Good morning from Augusta. We’re awaiting a Friday afternoon hearing before the Maine Ethics Commission where it may close a months-long investigation by assessing record fines on leaders of a York County casino campaign for Question 1 on Tuesday’s ballot.
The commission’s recommended penalties are unclear, but they’re shaping up to be massive. The investigation into the effort led by Northern Mariana Islands developer Shawn Scott began in June and stemmed from an April disclosure from his sister, Lisa Scott, who amended filings to say that $4.3 million originally attributed to her actually came from corporate sources tied to her brother. Now, Lisa Scott, her political committee’s treasurer and entities linked to Shawn Scott are all on the hook for fines. The commission hasn’t released a staff report detailing recommended penalties yet, but if it deems Lisa Scott’s filings late, it can assess a penalty that equals the amount reported. That is $4.3 million. Plus, she’s only one party. The biggest penalty ever assessed by the commission is $50,000.
Attorneys hinted at a legal challenges during a hearing on Tuesday where Lisa Scott traded blame with her treasurer. Augusta lobbyist Cheryl Timberlake, who was the treasurer of Lisa Scott’s campaign committee, said at a Tuesday ethics hearing that she thought Lisa Scott was funding the effort. Lisa Scott said Timberlake knew she wasn’t and that she relied on the lobbyist to report financial filings accurately. Avery Day, Timberlake’s attorney, asked commissioners to consider only a $28,000 fine against his client, which would still be a record penalty. Attorneys for casino backers also hinted at court challenges of penalties assessed by the commission, and Jonathan Wayne, the commission’s executive director, told reporters in a Thursday email that this could face a court challenge.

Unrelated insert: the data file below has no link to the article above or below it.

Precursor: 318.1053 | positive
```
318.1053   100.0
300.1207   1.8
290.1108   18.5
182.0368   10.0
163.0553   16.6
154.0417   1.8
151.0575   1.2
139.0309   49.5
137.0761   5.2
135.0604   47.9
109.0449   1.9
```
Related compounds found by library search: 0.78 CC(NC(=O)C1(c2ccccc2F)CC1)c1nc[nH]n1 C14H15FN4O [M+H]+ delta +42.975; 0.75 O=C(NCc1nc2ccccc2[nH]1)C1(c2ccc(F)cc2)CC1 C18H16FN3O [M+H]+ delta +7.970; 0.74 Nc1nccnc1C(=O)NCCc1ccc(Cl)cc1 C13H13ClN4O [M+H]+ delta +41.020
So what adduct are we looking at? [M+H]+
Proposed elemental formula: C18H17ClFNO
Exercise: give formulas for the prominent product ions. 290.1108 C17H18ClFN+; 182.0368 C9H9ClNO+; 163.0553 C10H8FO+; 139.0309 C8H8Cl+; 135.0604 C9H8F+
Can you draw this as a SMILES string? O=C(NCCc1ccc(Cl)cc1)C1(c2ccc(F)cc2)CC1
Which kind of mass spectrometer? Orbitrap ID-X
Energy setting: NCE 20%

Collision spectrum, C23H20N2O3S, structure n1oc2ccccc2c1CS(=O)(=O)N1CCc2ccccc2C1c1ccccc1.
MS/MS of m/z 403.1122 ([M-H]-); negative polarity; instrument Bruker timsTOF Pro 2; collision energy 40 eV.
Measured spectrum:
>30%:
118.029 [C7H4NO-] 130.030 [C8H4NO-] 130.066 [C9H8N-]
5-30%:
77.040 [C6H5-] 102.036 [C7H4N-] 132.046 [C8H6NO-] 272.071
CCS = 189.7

So, what will happen today? Commissioners have set a 12:30 p.m. meeting to deliberate about penalties in a public session. They can go into a closed executive session to get legal advice. Wayne said commissioners may make a decision today, but they could postpone it if they feel they need more information. That could drag this issue past Election Day, which probably be fine with Question 1 backers.
LePage visits Pingree’s turf
Gov. Paul LePage went to Washington, D.C., on Thursday to oppose U.S. Rep. Chellie Pingree’s working waterfront grants bill. Pingree wants to create a grant program to expandt access to waterfronts for commercial purposes. LePage was one of a handful of witnesses who testified before the House Subcommittee on Water, Power and Oceans. Among his arguments was that the federal money would come with requirements and without funding for state government to fulfill them and that there are already enough programs funding waterfront projects that could be enriched. Pingree, a Democrat from Maine’s 1st District, pushed back on his claim that those programs number at least 80, saying she has seen nothing close to that level of support for the projects.